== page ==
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Key Issues We’re Tracking as CCPA Enforcement Nears

Although 2020 has already provided more than its share of surprises for businesses, one thing appears to remain unchanged: the California attorney general’s commitment to enforcing the California Consumer Privacy Act beginning July 1, 2020. As companies work to ensure compliance with this legislation, we explore several key issues. No one will disagree that a lot has happened since the California Consumer Privacy Act (CCPA) went into effect on January 1, 2020. Despite the Coronavirus (COVID-19) pandemic, the invasion of murder hornets and a number of other not-entirely pleasant surprises that 2020 has brought us thus far, it appears that the California attorney general is still committed to enforcing the CCPA starting on July 1, 2020. As your business prepares for CCPA enforcement, there are a number of issues to keep in mind: 1. The CCPA regulations still have not been finalized and are unlikely to take effect until October 2020. The attorney general’s...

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Importance of CCPA Compliance Highlighted by First Round of Private Actions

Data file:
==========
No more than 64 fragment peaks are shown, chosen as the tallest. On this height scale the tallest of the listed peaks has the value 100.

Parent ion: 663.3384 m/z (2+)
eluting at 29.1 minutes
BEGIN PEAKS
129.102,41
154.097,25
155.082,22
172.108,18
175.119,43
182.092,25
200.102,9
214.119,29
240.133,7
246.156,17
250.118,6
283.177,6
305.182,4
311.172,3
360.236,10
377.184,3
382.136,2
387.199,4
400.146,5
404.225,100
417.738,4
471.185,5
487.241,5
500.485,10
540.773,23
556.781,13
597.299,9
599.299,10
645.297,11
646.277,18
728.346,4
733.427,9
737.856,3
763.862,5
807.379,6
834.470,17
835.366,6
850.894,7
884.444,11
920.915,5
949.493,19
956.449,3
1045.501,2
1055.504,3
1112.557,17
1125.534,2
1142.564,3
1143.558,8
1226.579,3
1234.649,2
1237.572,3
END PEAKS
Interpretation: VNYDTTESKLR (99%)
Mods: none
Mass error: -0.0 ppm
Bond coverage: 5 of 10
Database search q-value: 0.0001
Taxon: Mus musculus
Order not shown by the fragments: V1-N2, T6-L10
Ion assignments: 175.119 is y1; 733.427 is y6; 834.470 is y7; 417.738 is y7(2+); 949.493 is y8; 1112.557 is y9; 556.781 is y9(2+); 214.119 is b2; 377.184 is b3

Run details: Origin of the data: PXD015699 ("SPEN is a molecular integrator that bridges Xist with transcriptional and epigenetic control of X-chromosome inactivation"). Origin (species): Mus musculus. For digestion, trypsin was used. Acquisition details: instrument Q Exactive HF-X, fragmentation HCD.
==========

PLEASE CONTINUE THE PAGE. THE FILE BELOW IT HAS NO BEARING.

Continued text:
The first wave of California Consumer Privacy Act litigation has begun to roll in, and the complaints are already raising interesting questions about the scope of CCPA’s private right of action. The actions assert a variety of claims under numerous theories and present a broad range of potential risks to businesses subject to CCPA. In light of the many questions that surround CCPA’s private right of action, the extent of possible liability from private litigation is still largely unknown and potentially significant. The first wave of private lawsuits filed under the California Consumer Privacy Act (CCPA) has begun to roll in, and the complaints are already raising interesting questions about the scope of CCPA’s private right of action. The recent explosion in popularity of video conferencing and social media software in response to the COVID-19 pandemic—and the technical issues some of these products have experienced—has inspired its own wave of litigation,...